CHARLES P. KOCORA, Magistrate Judge.
This matter comes before the Court on the amended bill of costs submitted by Defendant Chicago Board of Education (the "Board") in the amount of $76.80. For the reasons set forth below, costs are awarded in the amount of $76.80.
On April 10, 2013, this Court entered judgment for the Board against Plaintiff Alita Jones ("Jones") in her employment discrimination action brought pursuant to Title VII of the Civil Rights Act of 1964, 42 U.S.C. § 2000e. Pursuant to Federal Rule of Civil Procedure 54 and 28 U.S.C. § 1920, the Board submits a bill of costs in the amount of $76.80 to which Jones objects.
There exists a strong presumption that the prevailing party may recover reasonable and necessary litigation costs from the losing party. Fed.R.Civ.P. 54(d)(1). Specifically, the victor may recover: (i) fees of the clerk and marshal; (ii) fees for transcripts necessarily obtained for use in the case; (iii) printing and witness fees; (iv) fees for exemplification and the costs of making copies of any materials necessarily used in the case; (v) docket fees; and (vi) compensation of court appointed experts and interpreters. 28 U.S.C. § 1920. The prevailing party bears the burden of demonstrating that the requested costs were necessary and reasonable. Trs. of the Chi. Plastering Inst. Pension Trust v. Cork Plastering Co., 570 F.3d 890, 906 (7th Cir. 2009). If that burden is satisfied, the losing party must then show that the costs are not appropriate. Beamon v. Marshall & Ilsley Trust Co., 411 F.3d 854, 864 (7th Cir. 2005). The court retains wide discretion in determining the propriety of awarding costs. M.T. Bonk Co. v. Milton Bradley Co., 945 F.2d 1404, 1409 (7th Cir. 1991).
The Board seeks reimbursement for copying costs for 384 pages at $0.20 per page. Jones does not articulate her objection to the Board's motion with specificity, so the Court will assume that, as Jones avers that she cannot work, she objects on the basis of indigence. A court may consider a litigant's indigence in determining whether costs are appropriate. Badillo v. Cent. Steel & Wire Co., 717 F.2d 1160, 1165 (7th Cir. 1983). Determining whether a litigant is sufficiently indigent involves a two-step analysis. First, the court "must make a threshold factual finding that the losing party is incapable of paying the court-imposed costs at this time or in the future." Rivera v. City of Chi., 469 F.3d 631, 635 (7th Cir. 2006). This finding must be supported with an affidavit and a schedule of expenses or other documentary evidence pertaining to the individual's income and liabilities. Id. at 635. If the non-prevailing party meets her initial burden, the court must then decide if awarding costs is appropriate in light of the amount of claimed costs, the losing party's good faith, and the closeness and difficulty of the underlying case. Id. at 635-36.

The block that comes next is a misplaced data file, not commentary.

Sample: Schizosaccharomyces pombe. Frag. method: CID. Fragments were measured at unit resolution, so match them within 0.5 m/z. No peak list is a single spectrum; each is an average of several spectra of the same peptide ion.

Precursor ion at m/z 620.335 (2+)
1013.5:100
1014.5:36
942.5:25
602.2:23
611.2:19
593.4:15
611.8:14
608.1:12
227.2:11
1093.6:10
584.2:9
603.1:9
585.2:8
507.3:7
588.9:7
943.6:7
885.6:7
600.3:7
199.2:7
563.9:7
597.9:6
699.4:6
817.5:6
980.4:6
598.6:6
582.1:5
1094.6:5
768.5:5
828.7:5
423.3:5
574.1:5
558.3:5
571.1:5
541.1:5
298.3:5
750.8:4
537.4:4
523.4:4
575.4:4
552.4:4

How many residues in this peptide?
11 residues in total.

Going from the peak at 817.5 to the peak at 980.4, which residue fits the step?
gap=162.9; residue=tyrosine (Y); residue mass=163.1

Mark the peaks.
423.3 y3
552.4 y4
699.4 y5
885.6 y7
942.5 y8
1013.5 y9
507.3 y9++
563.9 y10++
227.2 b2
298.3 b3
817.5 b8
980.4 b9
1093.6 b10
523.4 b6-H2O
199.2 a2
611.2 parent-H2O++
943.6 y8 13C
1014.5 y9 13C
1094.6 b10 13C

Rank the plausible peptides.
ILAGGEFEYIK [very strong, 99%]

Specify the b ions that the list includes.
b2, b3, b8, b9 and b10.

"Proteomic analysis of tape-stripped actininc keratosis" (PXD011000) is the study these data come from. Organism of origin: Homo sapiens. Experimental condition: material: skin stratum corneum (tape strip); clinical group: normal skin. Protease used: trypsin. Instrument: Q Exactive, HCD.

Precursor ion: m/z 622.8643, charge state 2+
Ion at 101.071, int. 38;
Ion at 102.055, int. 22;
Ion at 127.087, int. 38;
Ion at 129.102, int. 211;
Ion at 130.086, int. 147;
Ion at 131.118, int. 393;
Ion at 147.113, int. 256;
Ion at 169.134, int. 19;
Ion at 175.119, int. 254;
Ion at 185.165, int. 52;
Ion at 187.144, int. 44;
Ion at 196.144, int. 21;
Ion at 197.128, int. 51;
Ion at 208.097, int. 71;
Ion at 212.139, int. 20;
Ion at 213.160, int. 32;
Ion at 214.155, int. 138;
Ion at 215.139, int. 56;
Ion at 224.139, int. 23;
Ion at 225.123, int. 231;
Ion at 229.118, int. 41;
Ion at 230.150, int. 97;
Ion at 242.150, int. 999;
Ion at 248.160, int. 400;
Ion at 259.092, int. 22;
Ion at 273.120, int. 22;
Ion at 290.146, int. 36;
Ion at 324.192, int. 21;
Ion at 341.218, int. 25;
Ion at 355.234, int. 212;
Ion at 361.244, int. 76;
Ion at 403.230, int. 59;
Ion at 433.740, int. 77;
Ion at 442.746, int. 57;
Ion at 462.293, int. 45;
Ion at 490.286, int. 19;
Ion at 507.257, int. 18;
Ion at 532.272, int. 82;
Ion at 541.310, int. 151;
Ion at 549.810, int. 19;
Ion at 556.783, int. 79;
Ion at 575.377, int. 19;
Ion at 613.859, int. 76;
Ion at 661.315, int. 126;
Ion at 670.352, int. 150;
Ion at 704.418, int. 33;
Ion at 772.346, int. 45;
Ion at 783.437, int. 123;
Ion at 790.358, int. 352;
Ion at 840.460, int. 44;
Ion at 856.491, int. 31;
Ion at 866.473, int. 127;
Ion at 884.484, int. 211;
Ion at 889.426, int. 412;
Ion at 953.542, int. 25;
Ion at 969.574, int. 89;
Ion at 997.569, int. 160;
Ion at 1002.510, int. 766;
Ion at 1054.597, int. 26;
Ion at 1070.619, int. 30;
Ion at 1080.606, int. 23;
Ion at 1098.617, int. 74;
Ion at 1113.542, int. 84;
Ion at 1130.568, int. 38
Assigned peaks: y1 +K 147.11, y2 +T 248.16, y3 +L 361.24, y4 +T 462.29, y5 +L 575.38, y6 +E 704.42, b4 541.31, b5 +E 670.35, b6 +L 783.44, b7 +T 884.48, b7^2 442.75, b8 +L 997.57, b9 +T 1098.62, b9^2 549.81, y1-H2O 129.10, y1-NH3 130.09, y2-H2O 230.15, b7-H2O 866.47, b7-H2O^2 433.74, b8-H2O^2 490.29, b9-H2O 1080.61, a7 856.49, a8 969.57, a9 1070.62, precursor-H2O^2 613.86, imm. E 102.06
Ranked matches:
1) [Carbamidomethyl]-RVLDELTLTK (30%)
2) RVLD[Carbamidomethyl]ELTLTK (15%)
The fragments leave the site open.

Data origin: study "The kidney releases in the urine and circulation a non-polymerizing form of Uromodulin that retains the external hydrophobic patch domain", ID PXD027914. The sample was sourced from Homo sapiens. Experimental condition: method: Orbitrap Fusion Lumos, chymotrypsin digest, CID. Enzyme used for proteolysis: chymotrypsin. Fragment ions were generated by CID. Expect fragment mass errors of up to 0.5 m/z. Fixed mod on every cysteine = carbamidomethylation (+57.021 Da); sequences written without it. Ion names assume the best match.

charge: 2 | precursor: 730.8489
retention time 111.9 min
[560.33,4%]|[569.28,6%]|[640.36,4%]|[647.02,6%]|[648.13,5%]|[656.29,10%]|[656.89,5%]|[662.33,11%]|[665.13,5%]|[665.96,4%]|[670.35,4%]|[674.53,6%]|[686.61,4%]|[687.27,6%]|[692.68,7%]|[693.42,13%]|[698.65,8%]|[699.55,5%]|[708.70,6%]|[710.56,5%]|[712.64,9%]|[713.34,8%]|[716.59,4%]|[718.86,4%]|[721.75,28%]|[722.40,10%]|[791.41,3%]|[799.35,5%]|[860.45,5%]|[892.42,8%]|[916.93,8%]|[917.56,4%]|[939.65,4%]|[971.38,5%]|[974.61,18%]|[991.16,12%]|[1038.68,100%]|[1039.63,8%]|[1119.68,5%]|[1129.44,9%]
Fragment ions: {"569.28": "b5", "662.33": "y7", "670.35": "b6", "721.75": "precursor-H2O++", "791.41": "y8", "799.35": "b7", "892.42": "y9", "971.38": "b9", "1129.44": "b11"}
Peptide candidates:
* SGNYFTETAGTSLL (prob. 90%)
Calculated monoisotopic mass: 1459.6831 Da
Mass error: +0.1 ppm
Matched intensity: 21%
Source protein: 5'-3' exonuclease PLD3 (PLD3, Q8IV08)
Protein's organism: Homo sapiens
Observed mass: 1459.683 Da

Jones has submitted no affidavit and schedule of expenses (or equivalent documentation) to demonstrate her indigence. The Court thus cannot make a threshold factual finding that Jones is indigent, and Jones has forfeited her indigence argument due to her failure to provide the requisite support for it. See Alioto v. Town of Lisbon, 651 F.3d 715, 721 (7th Cir. 2011).
The Court can glean no other articulable objection to the bill of costs from Jones's response. The $0.20 per page copying rate is a reasonable one. See Allen v. City of Chi., No. 09 C 243, 2013 U.S. Dist. LEXIS ...